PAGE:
Where there is hope…
The old theory that damage to DNA spells bad news is now turned on its head.
It has been discovered that brain cells actually break their own DNA to enable us to learn and form memories.
Moreover, the damage caused by such breaks is surprisingly necessary, because it allows the expression of a set of genes, called early-response genes, which determine various processes that are vital in the creation of long-lasting memories. Such damage is then repaired, but the repair system deteriorates during aging, resulting in the degeneration of our brain cells.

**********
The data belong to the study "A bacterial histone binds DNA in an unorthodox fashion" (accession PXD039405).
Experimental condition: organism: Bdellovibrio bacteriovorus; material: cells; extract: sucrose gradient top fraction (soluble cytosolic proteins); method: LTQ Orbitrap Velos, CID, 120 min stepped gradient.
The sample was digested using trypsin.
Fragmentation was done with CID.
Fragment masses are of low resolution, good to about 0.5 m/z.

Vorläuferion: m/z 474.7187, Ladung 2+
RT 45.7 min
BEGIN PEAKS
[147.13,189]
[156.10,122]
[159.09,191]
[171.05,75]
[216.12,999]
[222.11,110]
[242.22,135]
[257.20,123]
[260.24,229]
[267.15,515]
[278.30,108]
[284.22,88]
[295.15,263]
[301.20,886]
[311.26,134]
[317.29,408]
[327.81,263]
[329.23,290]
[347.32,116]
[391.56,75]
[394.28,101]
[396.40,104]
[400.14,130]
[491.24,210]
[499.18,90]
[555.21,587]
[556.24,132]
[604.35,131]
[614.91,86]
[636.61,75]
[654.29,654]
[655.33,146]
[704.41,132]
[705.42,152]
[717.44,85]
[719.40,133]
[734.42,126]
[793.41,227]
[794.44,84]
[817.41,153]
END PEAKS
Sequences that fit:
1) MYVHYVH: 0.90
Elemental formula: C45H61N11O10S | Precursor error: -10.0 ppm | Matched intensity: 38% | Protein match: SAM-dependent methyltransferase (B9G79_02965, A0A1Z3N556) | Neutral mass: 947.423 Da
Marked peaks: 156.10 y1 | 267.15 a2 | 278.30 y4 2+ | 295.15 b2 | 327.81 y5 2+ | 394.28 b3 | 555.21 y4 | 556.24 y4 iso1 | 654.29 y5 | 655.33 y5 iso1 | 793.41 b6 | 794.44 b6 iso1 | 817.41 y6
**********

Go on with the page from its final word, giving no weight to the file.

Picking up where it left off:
The research group, headed by Li-Huei Tsai, at the Massachusetts Institute of Technology (MIT) had previously discovered, through their experiments on mice, that such DNA breaks did in fact exist in the hippocampus region.
Further research into early-response genes and the connected neuronal activity will help us understand better how the repair system deteriorates with age, and hopefully enable us to find some kind of remedy that slows down the deterioration, even in serious cases associated with aging.
And if the already designed further studies to find out more are ultimately successful , we may well be able to eventually find a cure for Alzheimer’s disease , or at least a drug that alleviates its tragic effects.